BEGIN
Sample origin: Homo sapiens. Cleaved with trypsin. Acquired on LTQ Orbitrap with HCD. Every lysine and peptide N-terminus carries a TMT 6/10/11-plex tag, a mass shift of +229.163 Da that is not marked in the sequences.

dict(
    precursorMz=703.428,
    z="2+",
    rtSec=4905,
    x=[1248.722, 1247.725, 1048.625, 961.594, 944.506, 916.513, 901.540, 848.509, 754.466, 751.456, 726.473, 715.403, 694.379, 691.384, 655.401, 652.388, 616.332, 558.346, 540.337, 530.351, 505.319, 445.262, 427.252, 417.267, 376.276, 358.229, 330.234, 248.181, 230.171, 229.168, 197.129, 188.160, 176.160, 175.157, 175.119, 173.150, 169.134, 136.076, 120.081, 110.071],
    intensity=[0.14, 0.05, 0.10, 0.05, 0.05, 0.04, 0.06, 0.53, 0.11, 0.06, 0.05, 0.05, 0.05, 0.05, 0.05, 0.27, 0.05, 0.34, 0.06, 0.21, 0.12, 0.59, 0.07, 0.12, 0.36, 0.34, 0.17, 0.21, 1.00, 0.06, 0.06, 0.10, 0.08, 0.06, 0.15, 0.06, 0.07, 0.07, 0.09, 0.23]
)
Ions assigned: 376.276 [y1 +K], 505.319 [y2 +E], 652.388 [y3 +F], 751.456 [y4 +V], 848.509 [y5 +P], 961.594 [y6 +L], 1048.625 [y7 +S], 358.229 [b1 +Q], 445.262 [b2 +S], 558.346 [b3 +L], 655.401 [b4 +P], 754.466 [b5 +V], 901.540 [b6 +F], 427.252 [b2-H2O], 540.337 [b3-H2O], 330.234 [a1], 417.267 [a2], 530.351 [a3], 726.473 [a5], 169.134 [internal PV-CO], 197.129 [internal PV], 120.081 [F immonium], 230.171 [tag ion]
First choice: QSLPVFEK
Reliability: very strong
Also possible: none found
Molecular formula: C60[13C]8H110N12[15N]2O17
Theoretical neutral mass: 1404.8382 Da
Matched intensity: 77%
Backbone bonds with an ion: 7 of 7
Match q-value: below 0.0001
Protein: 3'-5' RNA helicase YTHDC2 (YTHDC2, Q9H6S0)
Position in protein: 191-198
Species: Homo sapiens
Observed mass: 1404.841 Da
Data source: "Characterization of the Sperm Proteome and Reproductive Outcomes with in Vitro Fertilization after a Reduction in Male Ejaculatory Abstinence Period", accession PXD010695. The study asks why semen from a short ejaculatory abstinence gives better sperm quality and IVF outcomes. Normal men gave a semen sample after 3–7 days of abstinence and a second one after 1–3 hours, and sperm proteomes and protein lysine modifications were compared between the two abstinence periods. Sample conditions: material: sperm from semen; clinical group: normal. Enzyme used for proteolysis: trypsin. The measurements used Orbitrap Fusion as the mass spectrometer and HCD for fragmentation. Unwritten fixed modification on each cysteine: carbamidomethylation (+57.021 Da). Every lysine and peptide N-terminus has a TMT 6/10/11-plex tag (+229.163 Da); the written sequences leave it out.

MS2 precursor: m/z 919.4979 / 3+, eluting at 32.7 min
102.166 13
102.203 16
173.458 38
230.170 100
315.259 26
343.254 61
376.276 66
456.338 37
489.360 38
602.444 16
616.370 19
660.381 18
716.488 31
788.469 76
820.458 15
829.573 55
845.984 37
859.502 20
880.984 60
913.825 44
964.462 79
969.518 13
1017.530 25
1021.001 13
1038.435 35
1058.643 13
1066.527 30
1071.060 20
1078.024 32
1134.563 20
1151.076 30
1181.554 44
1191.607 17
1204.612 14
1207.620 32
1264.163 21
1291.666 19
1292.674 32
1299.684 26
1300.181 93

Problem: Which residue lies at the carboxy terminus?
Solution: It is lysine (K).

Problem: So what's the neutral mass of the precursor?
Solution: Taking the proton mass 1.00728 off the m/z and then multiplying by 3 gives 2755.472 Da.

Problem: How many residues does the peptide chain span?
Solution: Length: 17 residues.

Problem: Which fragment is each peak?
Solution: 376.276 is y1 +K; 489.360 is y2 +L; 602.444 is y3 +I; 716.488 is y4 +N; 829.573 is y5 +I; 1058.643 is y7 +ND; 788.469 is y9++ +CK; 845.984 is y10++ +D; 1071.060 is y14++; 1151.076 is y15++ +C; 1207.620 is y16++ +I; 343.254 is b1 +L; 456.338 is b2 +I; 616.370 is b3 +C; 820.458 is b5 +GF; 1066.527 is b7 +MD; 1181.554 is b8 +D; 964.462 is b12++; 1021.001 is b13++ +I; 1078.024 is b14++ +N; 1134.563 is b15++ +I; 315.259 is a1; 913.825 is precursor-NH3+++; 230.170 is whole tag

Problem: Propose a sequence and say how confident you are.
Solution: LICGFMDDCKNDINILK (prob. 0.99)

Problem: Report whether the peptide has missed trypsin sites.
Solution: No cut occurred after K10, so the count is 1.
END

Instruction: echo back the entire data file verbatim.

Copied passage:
Sample origin: Homo sapiens. Cleaved with trypsin. Acquired on LTQ Orbitrap with HCD. Every lysine and peptide N-terminus carries a TMT 6/10/11-plex tag, a mass shift of +229.163 Da that is not marked in the sequences.

dict(
    precursorMz=703.428,
    z="2+",
    rtSec=4905,
    x=[1248.722, 1247.725, 1048.625, 961.594, 944.506, 916.513, 901.540, 848.509, 754.466, 751.456, 726.473, 715.403, 694.379, 691.384, 655.401, 652.388, 616.332, 558.346, 540.337, 530.351, 505.319, 445.262, 427.252, 417.267, 376.276, 358.229, 330.234, 248.181, 230.171, 229.168, 197.129, 188.160, 176.160, 175.157, 175.119, 173.150, 169.134, 136.076, 120.081, 110.071],
    intensity=[0.14, 0.05, 0.10, 0.05, 0.05, 0.04, 0.06, 0.53, 0.11, 0.06, 0.05, 0.05, 0.05, 0.05, 0.05, 0.27, 0.05, 0.34, 0.06, 0.21, 0.12, 0.59, 0.07, 0.12, 0.36, 0.34, 0.17, 0.21, 1.00, 0.06, 0.06, 0.10, 0.08, 0.06, 0.15, 0.06, 0.07, 0.07, 0.09, 0.23]
)
Ions assigned: 376.276 [y1 +K], 505.319 [y2 +E], 652.388 [y3 +F], 751.456 [y4 +V], 848.509 [y5 +P], 961.594 [y6 +L], 1048.625 [y7 +S], 358.229 [b1 +Q], 445.262 [b2 +S], 558.346 [b3 +L], 655.401 [b4 +P], 754.466 [b5 +V], 901.540 [b6 +F], 427.252 [b2-H2O], 540.337 [b3-H2O], 330.234 [a1], 417.267 [a2], 530.351 [a3], 726.473 [a5], 169.134 [internal PV-CO], 197.129 [internal PV], 120.081 [F immonium], 230.171 [tag ion]
First choice: QSLPVFEK
Reliability: very strong
Also possible: none found
Molecular formula: C60[13C]8H110N12[15N]2O17
Theoretical neutral mass: 1404.8382 Da
Matched intensity: 77%
Backbone bonds with an ion: 7 of 7
Match q-value: below 0.0001
Protein: 3'-5' RNA helicase YTHDC2 (YTHDC2, Q9H6S0)
Position in protein: 191-198
Species: Homo sapiens
Observed mass: 1404.841 Da
Data source: "Characterization of the Sperm Proteome and Reproductive Outcomes with in Vitro Fertilization after a Reduction in Male Ejaculatory Abstinence Period", accession PXD010695. The study asks why semen from a short ejaculatory abstinence gives better sperm quality and IVF outcomes. Normal men gave a semen sample after 3–7 days of abstinence and a second one after 1–3 hours, and sperm proteomes and protein lysine modifications were compared between the two abstinence periods. Sample conditions: material: sperm from semen; clinical group: normal. Enzyme used for proteolysis: trypsin. The measurements used Orbitrap Fusion as the mass spectrometer and HCD for fragmentation. Unwritten fixed modification on each cysteine: carbamidomethylation (+57.021 Da). Every lysine and peptide N-terminus has a TMT 6/10/11-plex tag (+229.163 Da); the written sequences leave it out.

MS2 precursor: m/z 919.4979 / 3+, eluting at 32.7 min
102.166 13
102.203 16
173.458 38
230.170 100
315.259 26
343.254 61
376.276 66
456.338 37
489.360 38
602.444 16
616.370 19
660.381 18
716.488 31
788.469 76
820.458 15
829.573 55
845.984 37
859.502 20
880.984 60
913.825 44
964.462 79
969.518 13
1017.530 25
1021.001 13
1038.435 35
1058.643 13
1066.527 30
1071.060 20
1078.024 32
1134.563 20
1151.076 30
1181.554 44
1191.607 17
1204.612 14
1207.620 32
1264.163 21
1291.666 19
1292.674 32
1299.684 26
1300.181 93

Problem: Which residue lies at the carboxy terminus?
Solution: It is lysine (K).

Problem: So what's the neutral mass of the precursor?
Solution: Taking the proton mass 1.00728 off the m/z and then multiplying by 3 gives 2755.472 Da.

Problem: How many residues does the peptide chain span?
Solution: Length: 17 residues.

Problem: Which fragment is each peak?
Solution: 376.276 is y1 +K; 489.360 is y2 +L; 602.444 is y3 +I; 716.488 is y4 +N; 829.573 is y5 +I; 1058.643 is y7 +ND; 788.469 is y9++ +CK; 845.984 is y10++ +D; 1071.060 is y14++; 1151.076 is y15++ +C; 1207.620 is y16++ +I; 343.254 is b1 +L; 456.338 is b2 +I; 616.370 is b3 +C; 820.458 is b5 +GF; 1066.527 is b7 +MD; 1181.554 is b8 +D; 964.462 is b12++; 1021.001 is b13++ +I; 1078.024 is b14++ +N; 1134.563 is b15++ +I; 315.259 is a1; 913.825 is precursor-NH3+++; 230.170 is whole tag

Problem: Propose a sequence and say how confident you are.
Solution: LICGFMDDCKNDINILK (prob. 0.99)

Problem: Report whether the peptide has missed trypsin sites.
Solution: No cut occurred after K10, so the count is 1.